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PERSONAL TECHNOLOGY | PC FOCUS / LAWRENCE J. MAGID

Summertime and the CPU Chip's Overheating

June 03, 1996|LAWRENCE J. MAGID

As summer approaches, your PC has two new enemies: heat and potential electrical problems.

Heat has historically been a problem for computers, which is why large mainframe and mini-computers were kept in air-conditioned rooms. PCs don't generally need to be kept under refrigeration, but they can act up if the environment gets too hot. You probably won't have any problems as long as the temperature stays below 85 or so. But when it gets really hot, you might suddenly find your PC working erratically or not at all. This is especially true with high-speed Pentium machines--the faster the CPU, the hotter it's likely to get.

If you have a problem you suspect is heat-related, the best thing to do is turn off the machine for half an hour or so and see if things start working normally again. If so, it's a good bet that heat is the problem.

If you can, cool down the room. The machine--as well as you--is likely to work better. But even if you can't do anything about the general room temperature, you might be able to cool things down for the PC by being sure there is plenty of room around the unit for ventilation and, if necessary, putting a small table fan in the general vicinity of the PC to cool off the immediate area. Be sure the fan is well clear of the machine itself and any cables.

Just about all personal computers have a built-in fan, but it isn't always adequate, especially when the room temperature approaches triple digits. The hottest component in the system is the central processing unit (CPU) chip, which, in the case of a 100-megahertz or higher Pentium, can get hot enough to burn your finger if you touch it.

Some manufacturers cool off the CPU by adding a heat sink, which is basically heat-absorbing material that attaches to your CPU and helps dissipate heat into the air. Heat sinks can help, but if the chip is generating too much heat in a room that's already sweltering, you can still have problems.

In that case, you should add a small CPU fan, which, in most cases, sits on top of the CPU and blows air directly onto the chip, dissipating the heat into the case, where it is expelled by the machine's main fan. These CPU fans, which cost as little as $15, are pretty easy to install and generally do the trick.

Alpha & Omega Computer of Placentia, Calif. ([800] 838-5868 or http://trademart.com/aoc/), manufactures and sells a variety of heat sinks and cooling fans priced between $5 and $60. The fans, by the way, take their power from the PC's power supply, using the same cables that provide power to disk drives.

Notebook computers can also get pretty hot, especially those with a Pentium CPU. Some notebook PCs don't have an internal fan, which is usually OK for 486 or even 75-MHz Pentiums, but if you're shopping for a machine with a 90-MHz or higher Pentium CPU, be sure it has a fan.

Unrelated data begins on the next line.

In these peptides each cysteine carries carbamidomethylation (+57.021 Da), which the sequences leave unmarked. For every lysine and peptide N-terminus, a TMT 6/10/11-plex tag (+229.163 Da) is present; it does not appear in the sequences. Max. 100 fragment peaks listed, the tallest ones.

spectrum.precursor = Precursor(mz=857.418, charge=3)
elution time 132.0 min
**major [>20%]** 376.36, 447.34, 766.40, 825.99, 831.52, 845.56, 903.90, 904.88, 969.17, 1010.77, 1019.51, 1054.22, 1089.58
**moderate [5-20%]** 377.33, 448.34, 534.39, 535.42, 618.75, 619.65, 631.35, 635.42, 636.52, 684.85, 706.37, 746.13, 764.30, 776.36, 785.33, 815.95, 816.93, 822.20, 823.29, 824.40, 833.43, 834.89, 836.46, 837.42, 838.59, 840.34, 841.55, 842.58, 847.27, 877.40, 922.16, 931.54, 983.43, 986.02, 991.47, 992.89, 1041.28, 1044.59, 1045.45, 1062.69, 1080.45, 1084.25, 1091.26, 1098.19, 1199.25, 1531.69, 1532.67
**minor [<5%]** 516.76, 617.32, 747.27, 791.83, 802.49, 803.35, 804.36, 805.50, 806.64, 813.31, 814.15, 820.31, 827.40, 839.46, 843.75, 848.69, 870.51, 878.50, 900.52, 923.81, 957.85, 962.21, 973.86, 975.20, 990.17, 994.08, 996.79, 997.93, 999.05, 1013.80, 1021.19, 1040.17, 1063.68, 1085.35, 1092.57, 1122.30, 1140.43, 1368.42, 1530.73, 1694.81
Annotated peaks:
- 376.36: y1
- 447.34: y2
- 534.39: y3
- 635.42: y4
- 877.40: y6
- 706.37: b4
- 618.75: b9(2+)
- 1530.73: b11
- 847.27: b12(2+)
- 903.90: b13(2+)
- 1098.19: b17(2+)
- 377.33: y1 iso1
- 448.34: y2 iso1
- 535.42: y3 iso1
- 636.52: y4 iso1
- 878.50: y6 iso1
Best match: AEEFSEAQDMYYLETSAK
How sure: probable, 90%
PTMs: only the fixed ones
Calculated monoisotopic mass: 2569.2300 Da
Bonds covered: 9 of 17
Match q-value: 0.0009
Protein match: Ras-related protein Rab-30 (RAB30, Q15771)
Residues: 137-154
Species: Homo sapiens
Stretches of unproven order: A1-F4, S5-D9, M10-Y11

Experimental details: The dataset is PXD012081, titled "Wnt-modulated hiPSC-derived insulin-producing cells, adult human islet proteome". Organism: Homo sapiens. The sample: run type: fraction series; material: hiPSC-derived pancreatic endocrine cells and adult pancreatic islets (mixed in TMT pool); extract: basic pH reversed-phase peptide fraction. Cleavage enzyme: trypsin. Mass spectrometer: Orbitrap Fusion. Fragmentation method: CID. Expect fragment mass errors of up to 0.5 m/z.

Heat is a particular problem if you're using the notebook on your lap, as it's easy to block off air circulation.

In certain parts of the country, summer is also the season when you're most likely to have power-related problems. Thunderstorms can cause power failures and, in rare cases, major electrical surges if lightning strikes a nearby line or transformer.

It's also the most likely time for power brownouts caused by heavy use of air conditioners. That's why it's essential to have a surge protector and why uninterrupted power supplies (UPS) are becoming popular.

A UPS is an external device with a built-in battery that keeps the PC running for a few minutes even if the power has been turned off. It doesn't give you enough time to continue working, but you do have time to save your files and shut down the machine.

American Power Conversion's ([800] 877-4080 or http://www.apcc.com) Synergi (about $150) combines a battery-powered UPS for your PC, monitor and one other device along with a built-in surge suppressor for your PC, telephone and other computer equipment. The battery will keep your PC running for about seven minutes, which is enough time to save your files and shut down the system.

Even if the power doesn't fail completely, the device will kick in in the event of a brownout, when voltage starts to diminish. Other companies that make UPS systems include Best Power Technology ([800] 356-5794), Hewlett-Packard ([800] 533-1333) and Intellipower ([714] 587-0155).

If you plan to take a notebook computer on an airplane this summer, be especially cautious as you go through the security checkpoint, especially if the person in front of you is blocking your view of the conveyor belt. Some thieves work in pairs. One person deliberately sets off the metal detector to cause a distraction while the other one grabs your briefcase. Don't put your bag on the belt until you have a clear view of the other side.

I don't recommend that you use your notebook computer while you drive, but if you are going on a trip, you can recharge your batteries by plugging a power inverter into your cigarette lighter. I bought one at an electronics store for about $40.

Lawrence J. Magid can be reached via e-mail at magid@latimes.com. His World Wide Web page is at http://www.larrysworld.com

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